Consider a firm that has been selling medical equipment for medical practices and clinics. So far the firm has been buying the equipment from Germany. Now, due to the EU sanctions, it cannot buy or sell anything. And buying from another country is difficult for the firm because all money transfers have been interrupted. The Syrian central bank is sanctioned as well; nobody is allowed to do business with it. To bypass this, the German supplier has now begun to deliver its products to a firm in Lebanon which is reselling it to the Syrian firm. Lebanon is not tied to the EU sanctions. This makes the transfer of goods extremely expensive.
Another example is that parents of children studying abroad are no longer able to send them money because it is not allowed to do business with Syrian banks. By the way, the same is true for Syrian government scholarships for students abroad. Or take pharmaceuticals: So far they were very cheap because they were produced in Syria. Now the pharmaceutical industry has been widely destroyed, so drugs are imported from Lebanon or smuggled from Turkey – driving the prices sky-high.

And the interests behind this conflict – what powers are we talking about? What exactly do you mean by“sponsors”?

Sponsors are those who support armed groups against the Syrian government and army. Russia and Iran who are backing the Syrian government are its allies because they are linked with the Syrian state by treaties under international law. The regional states Turkey, Saudi Arabia and Qatar are more like “sponsors” because they use groups for their own purposes which they can, however, drop again if it suits them. This is also true for the sponsors among the European states, Australia and the US.
It is mainly the Gulf States, Turkey and the US who are profiting from the chaos spreading over Iraq and Syria. Of course not the population but the industrial elites, with the arms industry leading the way. In the past five years, the Arab peninsula has been turned into a huge weapons depot. Western military, official and private, are training fighters, arming them and sending them to war. The US are delivering billions of dollars’ worth in armaments to the Gulf States as well as to Israel. Germany is arming and training the Kurd Peshmerga in northern Iraq and Turkey, as a NATO country, is profiting from its proximity to Syria and Iraq. Of course Syria is supported by Russia and Iran, but this is based on bilateral treaties.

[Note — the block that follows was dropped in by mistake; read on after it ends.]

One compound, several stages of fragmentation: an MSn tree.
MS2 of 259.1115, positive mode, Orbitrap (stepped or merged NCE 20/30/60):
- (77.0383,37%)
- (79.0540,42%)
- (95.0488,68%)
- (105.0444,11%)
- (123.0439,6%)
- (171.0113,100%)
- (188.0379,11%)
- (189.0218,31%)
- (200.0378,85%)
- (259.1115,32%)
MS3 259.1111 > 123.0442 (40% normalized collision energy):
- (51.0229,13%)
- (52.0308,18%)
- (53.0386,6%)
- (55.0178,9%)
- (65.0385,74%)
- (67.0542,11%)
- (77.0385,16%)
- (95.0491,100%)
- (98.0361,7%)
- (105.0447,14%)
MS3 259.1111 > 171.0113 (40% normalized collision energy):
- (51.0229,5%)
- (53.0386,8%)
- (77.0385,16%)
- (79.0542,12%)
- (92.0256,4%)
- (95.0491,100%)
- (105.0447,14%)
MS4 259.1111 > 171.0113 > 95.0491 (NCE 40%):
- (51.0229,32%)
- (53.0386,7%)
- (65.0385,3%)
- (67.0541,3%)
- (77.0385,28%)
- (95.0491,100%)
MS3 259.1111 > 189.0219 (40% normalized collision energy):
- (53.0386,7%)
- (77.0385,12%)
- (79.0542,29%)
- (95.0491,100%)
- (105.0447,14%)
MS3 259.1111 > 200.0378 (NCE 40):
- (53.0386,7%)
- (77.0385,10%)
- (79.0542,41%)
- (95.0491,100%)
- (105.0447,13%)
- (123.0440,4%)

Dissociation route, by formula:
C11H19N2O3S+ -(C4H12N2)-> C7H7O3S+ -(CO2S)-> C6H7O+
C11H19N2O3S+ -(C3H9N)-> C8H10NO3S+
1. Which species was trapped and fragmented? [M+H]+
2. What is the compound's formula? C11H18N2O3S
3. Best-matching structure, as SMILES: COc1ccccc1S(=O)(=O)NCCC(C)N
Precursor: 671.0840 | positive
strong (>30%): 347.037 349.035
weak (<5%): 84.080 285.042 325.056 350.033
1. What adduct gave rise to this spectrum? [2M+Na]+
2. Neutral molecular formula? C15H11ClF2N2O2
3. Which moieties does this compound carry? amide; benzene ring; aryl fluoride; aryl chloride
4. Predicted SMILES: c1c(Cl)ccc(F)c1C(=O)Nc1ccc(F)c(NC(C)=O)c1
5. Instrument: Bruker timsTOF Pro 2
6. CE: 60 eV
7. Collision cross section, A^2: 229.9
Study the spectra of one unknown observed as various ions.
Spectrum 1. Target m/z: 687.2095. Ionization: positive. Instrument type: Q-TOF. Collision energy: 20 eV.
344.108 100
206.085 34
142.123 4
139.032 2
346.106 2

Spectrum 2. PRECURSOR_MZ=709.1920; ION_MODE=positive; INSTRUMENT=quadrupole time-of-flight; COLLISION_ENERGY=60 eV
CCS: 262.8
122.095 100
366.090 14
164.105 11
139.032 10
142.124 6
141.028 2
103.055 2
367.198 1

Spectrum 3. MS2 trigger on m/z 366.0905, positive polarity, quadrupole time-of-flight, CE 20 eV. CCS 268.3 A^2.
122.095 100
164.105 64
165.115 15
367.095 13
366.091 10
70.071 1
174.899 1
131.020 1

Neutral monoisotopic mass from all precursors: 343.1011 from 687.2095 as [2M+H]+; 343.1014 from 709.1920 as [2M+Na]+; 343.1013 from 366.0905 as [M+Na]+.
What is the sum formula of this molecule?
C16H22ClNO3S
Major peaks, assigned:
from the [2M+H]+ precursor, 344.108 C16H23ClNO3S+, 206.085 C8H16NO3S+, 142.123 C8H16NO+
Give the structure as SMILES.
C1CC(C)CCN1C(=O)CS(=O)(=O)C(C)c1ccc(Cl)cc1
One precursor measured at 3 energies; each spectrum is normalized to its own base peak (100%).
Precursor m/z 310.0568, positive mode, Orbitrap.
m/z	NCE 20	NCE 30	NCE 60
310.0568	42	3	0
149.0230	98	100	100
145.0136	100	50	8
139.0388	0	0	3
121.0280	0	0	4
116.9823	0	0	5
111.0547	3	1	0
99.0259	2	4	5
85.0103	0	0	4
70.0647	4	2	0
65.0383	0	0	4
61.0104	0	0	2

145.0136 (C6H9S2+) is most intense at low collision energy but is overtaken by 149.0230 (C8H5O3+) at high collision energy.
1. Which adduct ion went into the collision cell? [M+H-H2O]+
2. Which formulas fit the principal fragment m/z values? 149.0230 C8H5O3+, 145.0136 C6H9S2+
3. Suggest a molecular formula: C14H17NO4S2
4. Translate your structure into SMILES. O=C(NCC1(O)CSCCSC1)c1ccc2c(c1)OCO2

By the way, in none of the countries affected by the “Arab Spring”, the protest movements of the young, educated and modern youth have survived, in none of them! In Tunisia, Egypt and Syria events are dominated by political Islam, as a fighting or opposition group.

The religious fanaticism of the local people is certainly relevant in all this as it contributes to the fact that there are veritable “religious wars” ...

The Syrians were never religious fanatics! Only the Muslim Brotherhood, which advocates the political Islam; or to say it more specifically it is merely a wing of the Syrian Muslim Brotherhood in the late 1970s with their attempt at revolt against the Baath Party, which had enforced a secular state. This uprising ended with the massacre of Hama in 1982. Thousands died during an air raid by the Syrian army, thousands disappeared or were imprisoned. Who ever could escape, fled, and membership in the Muslim Brotherhood was subjected to capital punishment.